Monday, April 28, 2014

Book Review : Daniel Friedman - Don't Ever Get Old (2012)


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What Eisenhower told me was, when you have nothing else to hang on to, you hang on to your gun.

I have this rule that when somebody dies at 80 years old or older, it's selfish to cry. So many people die young, a long life must be cause for celebration. It's a stupid rule, because it must suck to be that old: you witness your body gradually breaking down, people you share the most with are dying around you and the people who will survive you just want to stash you in a dying parlor and forget you exist. Daniel Friedman wrote a novel about an 87 years old alpha male cop. It's also a mystery that features nazis, a hidden treasure and cultural studies interludes. DON'T EVER GET OLD is a lot of fun, yet it's not a shallow novel. It's quite unique and highly enjoyable if you have a soft spot for senior citizens like I do.

Baruch ''Buck'' Schatz had a long and exciting life. He survived the P.O.W camps in WWII, was a gun-toting star detective on the Memphis police force and now, he's 87 years old and looking to take it easy with his wife Rose for the little time he has left in this world. When Rose forces him to go see his long time friend Jim Wallace on his death bed, the man throws Buck a curve ball before shuffling off the coil: his WWII torturer Heinrich Ziegler is alive. He saw Ziegler after he was declared dead and accepted a gold bribe to let him get away. Buck tried for years to settle his business with Ziegler but abandonned when he was declared dead. Now he's alive and there is nazi gold. There are also several greedy bastards on the trail and a grandson with a taste for adventure. Buck will have to let go of the quiet vulnerability of elderly age for some time.

I know what you're thinking. Let me reassure you, DON'T EVER GET OLD is not a gimmick. It's not trying to sell itself based on its protagonist's old age alone. It's awesome that Buck Schatz is a badass senior citizen and everything, but the range of issues Daniel Friedman inflicts on his character truly gives the novel a sense of purpose. Take the character of Norris Feely, for example, which I love because he is so unredeemably crooked. Feely exemplifies the current state of elderly abuse in our society. He is an emotional, self-centered monster that dismisses anything human about Buck based on his old age. He's infuriatingly well-written. Buck's grandson Billy also takes unnecessary swipes at his grandfather based on the fact he's not going to suffer any consequences alone. So yes, it's funny and liberating to have a badass elderly protagonist, but Daniel Friedman keeps it real in DON'T EVER GET OLD and puts Buck Schatz through the same ordeals every normal senior citizens has to put up with. That makes the badassery all the more special and purposeful.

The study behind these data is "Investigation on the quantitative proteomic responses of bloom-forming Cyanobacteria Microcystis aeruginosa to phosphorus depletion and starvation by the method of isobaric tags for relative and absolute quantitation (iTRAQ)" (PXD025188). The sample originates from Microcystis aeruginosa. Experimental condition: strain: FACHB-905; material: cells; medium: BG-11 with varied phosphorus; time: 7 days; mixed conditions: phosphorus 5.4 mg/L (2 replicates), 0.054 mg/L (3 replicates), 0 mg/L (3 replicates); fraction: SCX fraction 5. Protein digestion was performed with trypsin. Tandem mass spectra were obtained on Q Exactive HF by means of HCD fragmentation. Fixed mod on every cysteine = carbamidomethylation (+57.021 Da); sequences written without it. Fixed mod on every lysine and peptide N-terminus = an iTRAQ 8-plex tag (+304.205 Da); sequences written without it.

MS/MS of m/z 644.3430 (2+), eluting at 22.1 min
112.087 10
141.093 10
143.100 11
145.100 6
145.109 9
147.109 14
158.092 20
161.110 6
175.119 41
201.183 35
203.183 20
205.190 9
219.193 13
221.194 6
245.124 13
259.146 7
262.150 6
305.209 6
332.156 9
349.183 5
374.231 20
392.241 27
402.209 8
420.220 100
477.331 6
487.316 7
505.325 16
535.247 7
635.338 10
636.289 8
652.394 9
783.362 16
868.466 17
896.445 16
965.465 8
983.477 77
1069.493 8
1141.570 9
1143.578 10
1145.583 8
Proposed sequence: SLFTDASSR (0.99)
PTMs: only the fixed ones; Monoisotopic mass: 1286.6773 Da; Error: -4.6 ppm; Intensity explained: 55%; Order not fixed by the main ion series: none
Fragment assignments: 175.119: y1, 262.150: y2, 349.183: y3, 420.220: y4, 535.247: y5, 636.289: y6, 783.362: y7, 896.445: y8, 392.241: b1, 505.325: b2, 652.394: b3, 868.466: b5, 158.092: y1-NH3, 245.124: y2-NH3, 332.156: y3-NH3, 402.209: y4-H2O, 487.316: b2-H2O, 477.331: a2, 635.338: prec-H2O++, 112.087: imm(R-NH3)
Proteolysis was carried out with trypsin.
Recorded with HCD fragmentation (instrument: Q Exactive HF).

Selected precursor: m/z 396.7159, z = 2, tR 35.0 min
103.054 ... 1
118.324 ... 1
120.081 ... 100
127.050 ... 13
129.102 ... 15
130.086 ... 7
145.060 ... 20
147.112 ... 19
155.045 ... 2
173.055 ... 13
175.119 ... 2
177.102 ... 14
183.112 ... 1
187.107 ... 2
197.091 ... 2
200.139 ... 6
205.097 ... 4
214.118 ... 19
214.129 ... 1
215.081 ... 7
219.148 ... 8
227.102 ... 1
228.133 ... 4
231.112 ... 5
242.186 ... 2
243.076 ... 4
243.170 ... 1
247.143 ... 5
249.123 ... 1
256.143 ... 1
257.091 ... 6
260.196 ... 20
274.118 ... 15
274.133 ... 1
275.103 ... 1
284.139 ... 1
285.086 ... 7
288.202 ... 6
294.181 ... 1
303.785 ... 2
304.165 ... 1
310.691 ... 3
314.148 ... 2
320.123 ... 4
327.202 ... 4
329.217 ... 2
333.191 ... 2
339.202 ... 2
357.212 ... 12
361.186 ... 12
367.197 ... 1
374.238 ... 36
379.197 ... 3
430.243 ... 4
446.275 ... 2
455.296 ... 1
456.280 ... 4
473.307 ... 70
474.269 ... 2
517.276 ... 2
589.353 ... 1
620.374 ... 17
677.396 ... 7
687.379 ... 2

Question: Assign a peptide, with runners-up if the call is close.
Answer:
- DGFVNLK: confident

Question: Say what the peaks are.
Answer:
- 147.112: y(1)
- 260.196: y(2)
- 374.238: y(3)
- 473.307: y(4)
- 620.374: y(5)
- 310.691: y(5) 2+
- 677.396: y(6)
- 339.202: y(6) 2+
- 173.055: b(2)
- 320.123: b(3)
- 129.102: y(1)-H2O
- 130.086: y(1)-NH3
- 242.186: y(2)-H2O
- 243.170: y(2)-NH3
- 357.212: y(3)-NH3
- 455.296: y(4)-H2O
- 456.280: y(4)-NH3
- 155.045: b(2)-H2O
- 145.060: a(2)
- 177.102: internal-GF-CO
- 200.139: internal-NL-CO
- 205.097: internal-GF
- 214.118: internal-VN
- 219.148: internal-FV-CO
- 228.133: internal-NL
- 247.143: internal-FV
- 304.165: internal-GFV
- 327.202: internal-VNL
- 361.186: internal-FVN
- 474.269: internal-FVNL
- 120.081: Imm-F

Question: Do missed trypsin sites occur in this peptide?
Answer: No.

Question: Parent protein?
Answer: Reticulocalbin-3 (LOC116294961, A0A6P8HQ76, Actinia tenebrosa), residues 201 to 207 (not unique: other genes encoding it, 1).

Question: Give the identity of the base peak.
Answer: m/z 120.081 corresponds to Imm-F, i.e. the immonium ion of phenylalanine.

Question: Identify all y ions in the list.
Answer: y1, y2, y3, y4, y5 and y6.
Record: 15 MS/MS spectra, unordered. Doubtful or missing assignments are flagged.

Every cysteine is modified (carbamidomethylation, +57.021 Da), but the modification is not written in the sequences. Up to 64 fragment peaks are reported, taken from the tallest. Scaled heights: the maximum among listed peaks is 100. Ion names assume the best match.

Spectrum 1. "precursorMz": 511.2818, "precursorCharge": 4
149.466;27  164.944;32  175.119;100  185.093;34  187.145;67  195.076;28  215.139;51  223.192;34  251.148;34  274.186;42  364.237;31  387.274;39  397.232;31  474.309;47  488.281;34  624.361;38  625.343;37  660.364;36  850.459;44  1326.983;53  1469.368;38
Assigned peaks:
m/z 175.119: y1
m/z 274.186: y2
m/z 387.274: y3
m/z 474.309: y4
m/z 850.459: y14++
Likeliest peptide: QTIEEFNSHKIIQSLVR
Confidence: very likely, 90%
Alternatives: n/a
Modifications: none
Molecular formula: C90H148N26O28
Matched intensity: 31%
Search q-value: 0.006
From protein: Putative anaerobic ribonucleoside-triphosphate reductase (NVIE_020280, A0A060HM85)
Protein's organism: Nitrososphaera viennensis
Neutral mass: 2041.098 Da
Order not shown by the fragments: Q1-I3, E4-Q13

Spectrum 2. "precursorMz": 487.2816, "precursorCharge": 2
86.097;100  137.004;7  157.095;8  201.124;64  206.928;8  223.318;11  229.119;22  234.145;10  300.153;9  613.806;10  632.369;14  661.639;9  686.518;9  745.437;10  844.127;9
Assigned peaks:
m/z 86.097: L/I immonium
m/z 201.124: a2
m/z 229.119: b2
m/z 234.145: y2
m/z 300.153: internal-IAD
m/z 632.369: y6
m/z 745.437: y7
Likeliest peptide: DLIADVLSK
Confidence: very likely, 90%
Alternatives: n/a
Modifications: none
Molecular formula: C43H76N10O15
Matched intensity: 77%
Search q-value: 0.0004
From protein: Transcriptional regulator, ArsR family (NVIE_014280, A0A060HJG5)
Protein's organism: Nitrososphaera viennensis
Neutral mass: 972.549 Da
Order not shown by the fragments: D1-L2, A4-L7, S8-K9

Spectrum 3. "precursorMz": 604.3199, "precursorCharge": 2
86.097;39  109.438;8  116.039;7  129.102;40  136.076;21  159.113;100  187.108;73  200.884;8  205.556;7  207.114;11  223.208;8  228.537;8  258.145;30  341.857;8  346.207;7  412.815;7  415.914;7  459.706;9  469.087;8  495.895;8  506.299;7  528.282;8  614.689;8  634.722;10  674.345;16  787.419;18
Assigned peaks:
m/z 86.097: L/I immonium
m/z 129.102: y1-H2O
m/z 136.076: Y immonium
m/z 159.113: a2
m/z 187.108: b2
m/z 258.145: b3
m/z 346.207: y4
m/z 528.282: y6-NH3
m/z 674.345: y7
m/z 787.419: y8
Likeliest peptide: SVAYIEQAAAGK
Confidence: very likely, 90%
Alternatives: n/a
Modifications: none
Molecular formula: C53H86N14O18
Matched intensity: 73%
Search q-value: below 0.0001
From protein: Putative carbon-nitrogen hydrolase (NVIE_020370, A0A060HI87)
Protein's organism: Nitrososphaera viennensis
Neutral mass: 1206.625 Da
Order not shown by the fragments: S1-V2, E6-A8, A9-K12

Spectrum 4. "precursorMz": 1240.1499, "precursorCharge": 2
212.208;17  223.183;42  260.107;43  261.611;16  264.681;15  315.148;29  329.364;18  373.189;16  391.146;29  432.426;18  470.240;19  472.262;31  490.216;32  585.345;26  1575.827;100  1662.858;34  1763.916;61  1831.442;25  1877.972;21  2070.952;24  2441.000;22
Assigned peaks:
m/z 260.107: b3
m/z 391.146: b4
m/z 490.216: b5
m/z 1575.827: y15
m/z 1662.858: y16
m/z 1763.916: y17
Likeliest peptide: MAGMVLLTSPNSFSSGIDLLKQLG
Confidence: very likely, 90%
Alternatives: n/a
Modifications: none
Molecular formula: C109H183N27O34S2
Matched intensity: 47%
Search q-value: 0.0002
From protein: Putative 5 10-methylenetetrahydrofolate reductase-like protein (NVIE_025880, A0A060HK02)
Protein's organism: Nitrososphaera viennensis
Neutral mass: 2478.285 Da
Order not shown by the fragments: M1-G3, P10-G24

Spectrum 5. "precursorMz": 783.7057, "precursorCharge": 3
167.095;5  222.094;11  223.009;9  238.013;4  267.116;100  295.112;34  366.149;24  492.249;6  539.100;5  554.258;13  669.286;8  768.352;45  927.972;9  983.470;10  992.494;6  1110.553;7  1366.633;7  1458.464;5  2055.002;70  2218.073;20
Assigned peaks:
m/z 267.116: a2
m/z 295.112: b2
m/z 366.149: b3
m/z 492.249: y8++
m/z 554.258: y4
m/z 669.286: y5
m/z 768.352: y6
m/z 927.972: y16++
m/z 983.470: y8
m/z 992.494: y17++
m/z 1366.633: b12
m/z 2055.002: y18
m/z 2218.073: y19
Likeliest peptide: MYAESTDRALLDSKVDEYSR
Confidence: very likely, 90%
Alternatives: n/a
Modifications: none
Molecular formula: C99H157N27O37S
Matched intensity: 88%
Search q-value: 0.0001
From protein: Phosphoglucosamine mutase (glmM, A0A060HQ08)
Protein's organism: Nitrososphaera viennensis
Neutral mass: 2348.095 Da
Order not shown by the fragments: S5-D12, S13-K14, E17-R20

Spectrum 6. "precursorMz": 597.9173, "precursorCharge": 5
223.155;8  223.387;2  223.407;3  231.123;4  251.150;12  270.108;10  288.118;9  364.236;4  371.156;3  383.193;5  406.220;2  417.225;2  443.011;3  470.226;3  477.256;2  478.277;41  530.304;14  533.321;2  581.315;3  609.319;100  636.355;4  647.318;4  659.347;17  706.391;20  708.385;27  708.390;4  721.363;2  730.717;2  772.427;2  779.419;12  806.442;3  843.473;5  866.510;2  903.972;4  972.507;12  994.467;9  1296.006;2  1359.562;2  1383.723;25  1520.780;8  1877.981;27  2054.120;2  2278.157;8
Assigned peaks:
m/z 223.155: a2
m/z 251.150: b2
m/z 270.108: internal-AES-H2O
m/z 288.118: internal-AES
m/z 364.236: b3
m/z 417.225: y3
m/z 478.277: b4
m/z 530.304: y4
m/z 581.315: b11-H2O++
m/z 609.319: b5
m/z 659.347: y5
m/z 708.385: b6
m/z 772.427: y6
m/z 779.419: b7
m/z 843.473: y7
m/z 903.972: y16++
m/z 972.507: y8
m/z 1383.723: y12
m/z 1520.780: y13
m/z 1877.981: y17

He pressed the back of his hand to his forehead, striking a mournful pose he must have thought exhibited his boundless oceans of regret. In their minds, people's boring, puerile problems always take on Shakespearean proportions. This degenerate had no self-control; oldest story in the world. I didn't need to hear it again.

Another clever detail that makes DON'T EVER GET OLD a special novel is its self-awareness. Daniel Friedman sends occasional winks to his readers, sometimes through Buck's quips of wisdom and sometimes through a cultural studies television show Buck is watching. It's always smoothly integrated to the narrative and provides a level of unpredictability you don't find everywhere. Whether Buck just knows a characters if manipulating him through experience * or the television show is discussing our cultural fascination with nazis, I've never seen a novel fully acknolwedge clich├ęs like this. Such reckless honesty would've been a train wreck in the hands of so many, yet Daniel Friedman never loses control. Whenever he swerves away from the easy path, he finds a new way to what he's trying to deliver. That was as exhilarating as Buck Schatz's badass antics to me. 

I love it when a novel sucker punches me like this. Daniel Friedman is uniquely talented. He is an author with his own voice and with a resourcefulness that will surprise you. There is a second Buck Schatz novel that was published last week, named DON'T EVER LOOK BACK. Normally, I'd be frowning at the idea of a senior citizen protagonist getting a sequel, but Daniel Friedman earned my trust with DON'T EVER GET OLD. Whatever he'll write from now on, I'll read. He's a ''can't-miss'' talent, if you allow me the sports nerd analogy. DON'T EVER GET OLD is way more than a senior citizen mystery. It's a novel with a treasure of perspective on its own genre and a serious literary treatment of the elderly. Here is your chance to hop on the bandwagon before the movie comes out.

BADASS

* There is a spectacular phone conversation with Buck, Billy and an Israeli nazi hunter that's one of the high points of DON'T EVER GET OLD

2 comments:

  1. Oh yeah, certainly a good book. But the series is limited: with every new book Buck will get older, and you can't have a 100-year old running like he's 25.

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  2. Oh, I agree. He's not exactly running through this one though.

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